In Finland, the Board of the Finnish Pensions Association points out that, while digital payment methods have made everyday life easier for many, the increasing use of e-services is leaving some older citizens behind. Banking transactions between groups that are not used to e-services have been less accessible than before and are more expensive.
In the Netherlands, KBO-PCOB ask the banks to “Make the bank personal, set up local service points!". To reinforce their call, the Dutch senior organisation has prepared a pamphlet, containing five key needs of older people:
- Get personal contact,
- Be reachable,
- Keep the ability to pin and deposit,
- Be digitally nice, because not everyone is digitally proficient,
- Ensure a safe banking environment.
In Spain, UDP Mayores consider that pensioners face "Banking Abuses".
“Nobody cares that among current pensioners, there are many, too many, who are not familar with computer tools and depend on children, grandchildren and in many cases on people outside the family”, highlights UDP President Julio Méndez Menéndez de Llano in an opinion article.
UDP Badajoz demands the maintenance of opening hours and branches of banking institutions to ensure accessibility of service to older people.
Also in Spain, the increased vulnerability of older people due to the lack of accessibility of digital services (including banking services), was the topic of a recent conference organized by FATEC. The discussions sought to better understand the current situation and challenges and reflect on what can be done to address them and improve access to new technologies.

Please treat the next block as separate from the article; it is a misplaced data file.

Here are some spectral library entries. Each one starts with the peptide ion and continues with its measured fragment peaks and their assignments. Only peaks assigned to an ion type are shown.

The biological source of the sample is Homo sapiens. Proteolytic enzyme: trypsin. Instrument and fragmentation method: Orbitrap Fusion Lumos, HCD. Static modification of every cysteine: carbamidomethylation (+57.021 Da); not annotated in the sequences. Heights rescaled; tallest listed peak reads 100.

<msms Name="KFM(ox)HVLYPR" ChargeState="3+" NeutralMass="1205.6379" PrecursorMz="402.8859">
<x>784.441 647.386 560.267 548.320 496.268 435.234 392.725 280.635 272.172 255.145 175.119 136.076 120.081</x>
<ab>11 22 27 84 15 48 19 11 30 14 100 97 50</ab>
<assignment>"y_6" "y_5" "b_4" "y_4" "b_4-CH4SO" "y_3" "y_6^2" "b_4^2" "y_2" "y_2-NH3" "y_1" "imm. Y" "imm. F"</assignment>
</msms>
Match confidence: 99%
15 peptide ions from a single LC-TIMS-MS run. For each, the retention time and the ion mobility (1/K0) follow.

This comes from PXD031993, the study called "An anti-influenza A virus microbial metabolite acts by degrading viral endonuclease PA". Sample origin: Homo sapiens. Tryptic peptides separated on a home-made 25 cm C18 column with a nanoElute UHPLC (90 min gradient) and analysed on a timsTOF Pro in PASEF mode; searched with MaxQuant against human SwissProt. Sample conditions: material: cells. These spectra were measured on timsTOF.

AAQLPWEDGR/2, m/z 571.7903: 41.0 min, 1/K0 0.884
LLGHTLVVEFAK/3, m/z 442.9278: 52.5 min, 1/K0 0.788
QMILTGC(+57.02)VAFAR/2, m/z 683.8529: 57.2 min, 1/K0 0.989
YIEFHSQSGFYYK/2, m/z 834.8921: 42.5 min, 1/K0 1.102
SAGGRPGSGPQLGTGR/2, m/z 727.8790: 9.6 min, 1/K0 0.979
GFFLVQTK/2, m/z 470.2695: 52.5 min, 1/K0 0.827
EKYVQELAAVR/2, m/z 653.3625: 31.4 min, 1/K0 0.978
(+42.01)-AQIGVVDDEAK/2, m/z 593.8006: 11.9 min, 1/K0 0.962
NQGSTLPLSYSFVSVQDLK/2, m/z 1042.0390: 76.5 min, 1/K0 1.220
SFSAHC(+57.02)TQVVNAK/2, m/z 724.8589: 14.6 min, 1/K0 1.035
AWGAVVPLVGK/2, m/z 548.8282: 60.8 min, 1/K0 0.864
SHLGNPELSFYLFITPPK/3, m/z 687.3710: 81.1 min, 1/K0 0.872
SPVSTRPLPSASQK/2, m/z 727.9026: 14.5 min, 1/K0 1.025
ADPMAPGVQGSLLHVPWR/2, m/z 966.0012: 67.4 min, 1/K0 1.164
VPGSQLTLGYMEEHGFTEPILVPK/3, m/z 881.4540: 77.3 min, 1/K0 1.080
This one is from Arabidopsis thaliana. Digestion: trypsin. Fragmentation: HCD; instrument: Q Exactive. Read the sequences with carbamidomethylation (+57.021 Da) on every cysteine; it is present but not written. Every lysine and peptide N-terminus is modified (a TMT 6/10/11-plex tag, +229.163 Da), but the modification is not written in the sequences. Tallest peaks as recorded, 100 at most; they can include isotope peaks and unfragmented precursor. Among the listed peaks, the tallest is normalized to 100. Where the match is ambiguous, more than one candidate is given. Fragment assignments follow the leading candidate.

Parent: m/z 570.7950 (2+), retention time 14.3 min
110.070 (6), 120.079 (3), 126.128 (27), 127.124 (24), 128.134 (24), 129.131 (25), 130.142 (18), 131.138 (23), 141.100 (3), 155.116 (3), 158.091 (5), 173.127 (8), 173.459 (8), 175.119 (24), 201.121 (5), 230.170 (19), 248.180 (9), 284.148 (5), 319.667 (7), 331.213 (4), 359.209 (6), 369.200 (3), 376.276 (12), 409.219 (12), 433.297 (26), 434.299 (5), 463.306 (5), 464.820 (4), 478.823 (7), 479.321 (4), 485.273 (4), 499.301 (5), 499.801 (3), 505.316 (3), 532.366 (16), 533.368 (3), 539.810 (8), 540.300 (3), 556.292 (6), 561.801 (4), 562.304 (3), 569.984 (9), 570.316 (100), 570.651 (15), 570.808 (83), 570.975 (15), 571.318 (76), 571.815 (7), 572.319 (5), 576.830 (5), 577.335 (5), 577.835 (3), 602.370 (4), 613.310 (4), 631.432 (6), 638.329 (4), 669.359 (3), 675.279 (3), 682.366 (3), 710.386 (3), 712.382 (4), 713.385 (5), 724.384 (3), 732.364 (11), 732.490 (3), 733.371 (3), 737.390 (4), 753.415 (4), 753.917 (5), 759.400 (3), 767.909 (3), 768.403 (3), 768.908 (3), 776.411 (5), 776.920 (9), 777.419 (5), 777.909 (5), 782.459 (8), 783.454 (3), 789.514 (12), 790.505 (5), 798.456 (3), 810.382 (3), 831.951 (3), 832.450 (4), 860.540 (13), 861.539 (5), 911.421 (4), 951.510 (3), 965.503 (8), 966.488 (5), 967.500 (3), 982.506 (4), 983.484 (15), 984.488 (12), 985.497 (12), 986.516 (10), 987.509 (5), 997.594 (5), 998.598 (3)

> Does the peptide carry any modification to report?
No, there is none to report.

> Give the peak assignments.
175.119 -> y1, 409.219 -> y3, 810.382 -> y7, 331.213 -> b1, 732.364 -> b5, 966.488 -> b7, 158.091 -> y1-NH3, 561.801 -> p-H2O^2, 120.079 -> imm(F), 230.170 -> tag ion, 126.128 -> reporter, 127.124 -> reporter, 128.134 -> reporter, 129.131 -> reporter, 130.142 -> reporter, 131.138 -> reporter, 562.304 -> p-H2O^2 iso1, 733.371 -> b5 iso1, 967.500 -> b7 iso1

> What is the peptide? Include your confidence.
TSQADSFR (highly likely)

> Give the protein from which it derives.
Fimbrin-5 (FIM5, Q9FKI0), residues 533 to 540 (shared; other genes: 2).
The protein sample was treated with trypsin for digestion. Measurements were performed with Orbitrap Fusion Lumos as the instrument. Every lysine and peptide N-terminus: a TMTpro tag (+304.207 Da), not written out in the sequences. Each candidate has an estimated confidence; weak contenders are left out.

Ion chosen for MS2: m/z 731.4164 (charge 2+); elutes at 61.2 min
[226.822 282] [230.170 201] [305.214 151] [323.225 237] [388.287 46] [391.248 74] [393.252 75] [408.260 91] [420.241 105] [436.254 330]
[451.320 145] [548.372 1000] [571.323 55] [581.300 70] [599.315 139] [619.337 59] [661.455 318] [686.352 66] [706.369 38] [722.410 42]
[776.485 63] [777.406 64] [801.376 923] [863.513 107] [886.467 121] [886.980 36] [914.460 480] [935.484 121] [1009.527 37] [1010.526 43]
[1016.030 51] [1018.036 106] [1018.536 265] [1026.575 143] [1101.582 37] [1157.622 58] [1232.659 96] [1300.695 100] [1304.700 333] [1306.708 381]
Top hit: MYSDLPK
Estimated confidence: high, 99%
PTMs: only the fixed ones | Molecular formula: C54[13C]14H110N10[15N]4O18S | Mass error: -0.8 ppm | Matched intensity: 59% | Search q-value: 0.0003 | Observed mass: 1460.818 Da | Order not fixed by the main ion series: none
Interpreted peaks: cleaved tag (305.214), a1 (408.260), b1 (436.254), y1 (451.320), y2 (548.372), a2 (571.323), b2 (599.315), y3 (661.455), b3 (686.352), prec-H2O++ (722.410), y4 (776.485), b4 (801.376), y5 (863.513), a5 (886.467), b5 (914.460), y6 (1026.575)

In Belgium, Énéo launched the campaign “Banques : dehors les seniors ?” in September 2020 to raise awareness on the banking exclusion facing many older people.
Improving digital literacy
To address digital divide, improving digital literacy is key. Our members are well aware of this and many of them are providing digital training classes and materials.
- In Finland, Eläkeliiton has been involved in a number of projects, activities and materials intended for media education professionals and older people.
- In France, Old’Up has produced a training guide to help informal and professional carers train older people in using digital tablet.
- In Germany, the Digital Compass is a network of 75 Internet pilot support locations where older people can meet and try out digital services. It is a joint project in which our German member, the Federal Association of Senior Citizens' Organisations (BAGSO), is involved.
- In Greece, 50+ Hellas shares on its website digital educational material. The organisation also joined the “Knowledge Volunteers” project which organised digital trainings of older adults thanks to the recruitment of young volunteers.
- In Spain, UDP Mayores is organizing basic digital classes for its members. The Spanish Confederation of Older People's Organisations CEOMA also organizes a cycle of webinars on teaching how to use technological tools to help reduce isolation and loneliness.